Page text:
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Long live Internet which allows to contact the respective project very quickly and easily. Just visit the websites mentioned in this article. You get in touch with a project, meet up, tell them your planned sailing route. They provide the device and where applicable, will give you some basic training: How to use that device and what data to collect. So when you cast off, your ship will have a little silent guest aboard: A simple small device, to use later on for a few minutes during your cruise, every once in a while. Or a device fixed at the stern pulpit of your ship, without further action from your side. And not obstructing sailing in any way. The point is to collect scientific data and in some cases, get samples, too: From the air and the water while your ship is moving. Some devices have to be actively operated by the sailors to collect samples. Others do the job passively and all by themselves. Once in a while, you either send collected data to a remote center. Others you just return when you come back and they’ll be read out by the scientists.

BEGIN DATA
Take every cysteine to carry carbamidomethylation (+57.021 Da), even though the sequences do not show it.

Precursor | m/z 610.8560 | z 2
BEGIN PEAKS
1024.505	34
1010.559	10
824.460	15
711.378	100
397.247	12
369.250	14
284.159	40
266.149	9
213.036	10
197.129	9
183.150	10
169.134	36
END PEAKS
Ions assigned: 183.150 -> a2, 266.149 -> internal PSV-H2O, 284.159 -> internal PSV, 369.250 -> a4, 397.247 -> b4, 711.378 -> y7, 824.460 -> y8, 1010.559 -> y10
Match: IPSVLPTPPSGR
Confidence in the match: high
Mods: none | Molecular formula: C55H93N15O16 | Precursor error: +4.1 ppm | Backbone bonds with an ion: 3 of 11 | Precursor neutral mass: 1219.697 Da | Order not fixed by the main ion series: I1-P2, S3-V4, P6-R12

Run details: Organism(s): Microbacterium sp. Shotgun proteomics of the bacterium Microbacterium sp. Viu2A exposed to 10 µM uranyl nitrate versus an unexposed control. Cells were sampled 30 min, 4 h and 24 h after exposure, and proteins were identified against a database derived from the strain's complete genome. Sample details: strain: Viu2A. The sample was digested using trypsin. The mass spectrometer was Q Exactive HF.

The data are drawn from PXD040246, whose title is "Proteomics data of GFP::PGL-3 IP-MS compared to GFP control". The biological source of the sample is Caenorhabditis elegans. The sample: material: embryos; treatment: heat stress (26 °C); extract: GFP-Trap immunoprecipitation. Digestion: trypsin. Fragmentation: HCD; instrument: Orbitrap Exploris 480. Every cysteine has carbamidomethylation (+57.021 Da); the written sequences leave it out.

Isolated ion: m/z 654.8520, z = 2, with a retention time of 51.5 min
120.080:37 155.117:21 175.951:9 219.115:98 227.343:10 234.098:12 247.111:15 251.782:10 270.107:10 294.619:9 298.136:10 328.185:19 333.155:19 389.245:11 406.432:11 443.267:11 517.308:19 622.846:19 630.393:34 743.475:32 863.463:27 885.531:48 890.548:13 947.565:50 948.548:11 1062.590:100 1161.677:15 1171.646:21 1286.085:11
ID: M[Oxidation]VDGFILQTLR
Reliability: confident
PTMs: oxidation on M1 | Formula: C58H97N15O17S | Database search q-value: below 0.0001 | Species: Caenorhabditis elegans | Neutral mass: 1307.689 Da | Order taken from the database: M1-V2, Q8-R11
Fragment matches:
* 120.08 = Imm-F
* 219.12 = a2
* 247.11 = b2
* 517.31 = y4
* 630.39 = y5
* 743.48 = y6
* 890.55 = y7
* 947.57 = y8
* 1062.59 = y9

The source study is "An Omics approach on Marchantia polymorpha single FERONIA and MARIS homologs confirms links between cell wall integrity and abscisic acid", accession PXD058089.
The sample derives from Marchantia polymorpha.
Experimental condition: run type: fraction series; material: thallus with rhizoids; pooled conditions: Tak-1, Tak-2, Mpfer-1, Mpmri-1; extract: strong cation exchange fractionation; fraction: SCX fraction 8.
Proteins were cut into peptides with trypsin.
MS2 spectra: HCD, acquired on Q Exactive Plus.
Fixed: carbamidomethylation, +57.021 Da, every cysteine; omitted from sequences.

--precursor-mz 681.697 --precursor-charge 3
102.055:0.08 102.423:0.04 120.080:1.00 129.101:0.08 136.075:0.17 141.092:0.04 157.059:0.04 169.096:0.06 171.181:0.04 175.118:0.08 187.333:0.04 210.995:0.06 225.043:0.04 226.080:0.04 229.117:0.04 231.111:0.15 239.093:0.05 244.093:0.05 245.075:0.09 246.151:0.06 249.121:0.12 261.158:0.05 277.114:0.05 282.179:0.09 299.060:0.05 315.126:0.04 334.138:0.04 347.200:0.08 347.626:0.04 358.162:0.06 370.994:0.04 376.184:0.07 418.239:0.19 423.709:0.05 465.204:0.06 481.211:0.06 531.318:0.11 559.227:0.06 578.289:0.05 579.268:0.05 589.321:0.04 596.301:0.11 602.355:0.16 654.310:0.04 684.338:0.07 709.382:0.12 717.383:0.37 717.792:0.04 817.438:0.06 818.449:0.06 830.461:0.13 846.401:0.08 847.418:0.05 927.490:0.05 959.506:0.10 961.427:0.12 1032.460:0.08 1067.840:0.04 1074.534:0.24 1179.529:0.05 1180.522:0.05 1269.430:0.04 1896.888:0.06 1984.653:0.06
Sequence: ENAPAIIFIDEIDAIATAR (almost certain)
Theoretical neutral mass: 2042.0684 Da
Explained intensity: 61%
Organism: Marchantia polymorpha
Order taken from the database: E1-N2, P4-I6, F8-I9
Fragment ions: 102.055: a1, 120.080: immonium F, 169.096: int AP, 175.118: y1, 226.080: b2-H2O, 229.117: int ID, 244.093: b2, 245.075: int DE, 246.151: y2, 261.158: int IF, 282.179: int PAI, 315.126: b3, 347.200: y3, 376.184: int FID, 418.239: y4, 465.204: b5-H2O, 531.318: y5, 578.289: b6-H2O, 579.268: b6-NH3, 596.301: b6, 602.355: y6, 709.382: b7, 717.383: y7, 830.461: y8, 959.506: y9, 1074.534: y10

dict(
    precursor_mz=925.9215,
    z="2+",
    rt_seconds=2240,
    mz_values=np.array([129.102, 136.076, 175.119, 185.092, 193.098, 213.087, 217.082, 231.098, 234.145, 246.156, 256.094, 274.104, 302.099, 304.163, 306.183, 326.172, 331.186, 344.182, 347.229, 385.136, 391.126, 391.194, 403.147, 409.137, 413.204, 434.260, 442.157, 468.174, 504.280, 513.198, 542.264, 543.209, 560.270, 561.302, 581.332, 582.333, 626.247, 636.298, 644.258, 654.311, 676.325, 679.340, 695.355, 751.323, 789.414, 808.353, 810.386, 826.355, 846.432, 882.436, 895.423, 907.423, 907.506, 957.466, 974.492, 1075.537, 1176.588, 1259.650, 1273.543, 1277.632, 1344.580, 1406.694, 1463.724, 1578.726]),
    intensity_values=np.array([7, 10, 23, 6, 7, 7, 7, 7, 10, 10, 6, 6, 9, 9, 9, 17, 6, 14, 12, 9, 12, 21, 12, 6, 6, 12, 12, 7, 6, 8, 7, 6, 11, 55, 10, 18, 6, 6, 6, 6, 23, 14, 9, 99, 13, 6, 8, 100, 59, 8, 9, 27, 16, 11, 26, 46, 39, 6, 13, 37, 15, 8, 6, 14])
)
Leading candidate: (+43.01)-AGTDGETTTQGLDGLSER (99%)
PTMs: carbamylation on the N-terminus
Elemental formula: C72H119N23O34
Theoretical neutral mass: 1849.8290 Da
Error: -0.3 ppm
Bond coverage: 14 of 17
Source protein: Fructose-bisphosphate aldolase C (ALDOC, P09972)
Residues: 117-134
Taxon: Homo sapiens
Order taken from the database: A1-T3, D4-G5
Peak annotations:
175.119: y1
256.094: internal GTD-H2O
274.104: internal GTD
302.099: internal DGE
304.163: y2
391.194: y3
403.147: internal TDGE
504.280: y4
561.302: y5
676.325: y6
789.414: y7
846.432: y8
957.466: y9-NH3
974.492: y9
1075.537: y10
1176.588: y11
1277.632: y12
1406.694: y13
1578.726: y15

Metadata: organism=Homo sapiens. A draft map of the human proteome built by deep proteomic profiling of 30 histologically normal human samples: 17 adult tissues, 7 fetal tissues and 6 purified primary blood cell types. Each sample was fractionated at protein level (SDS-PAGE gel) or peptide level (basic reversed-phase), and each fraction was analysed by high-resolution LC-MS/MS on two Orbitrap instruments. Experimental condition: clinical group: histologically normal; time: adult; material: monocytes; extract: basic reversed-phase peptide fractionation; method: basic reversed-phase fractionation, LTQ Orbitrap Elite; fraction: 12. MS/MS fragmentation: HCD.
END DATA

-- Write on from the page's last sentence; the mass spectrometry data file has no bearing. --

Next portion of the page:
Sailors for ocean science: Angel fish

 


What kind of projects and devices?

Some examples. Let’s start with the laziest variant: Meet OSMO, your spacy little passenger! OSMO stands for Ocean Sailing Microbial Observatory (OSMO) and is “an auto-sampling device that collects meta-data such as temperature, pH and salinity. The OSMO records time, date and location of the vessel at the time of sampling. The raw data is sent to the Indigo lab via satellite SMS and we are able to put a time and location stamp on every sample. Microbial data is also collected via seawater filtration to be further analyzed onshore. Involvement for sailors is easy and free! OSMO will be attached to the stern pulpit using sturdy integrated hard plastic brackets. It is fully automated, and supplies its own power. Sailors do not need to operate the OSMO and it does not slow sailing performance.”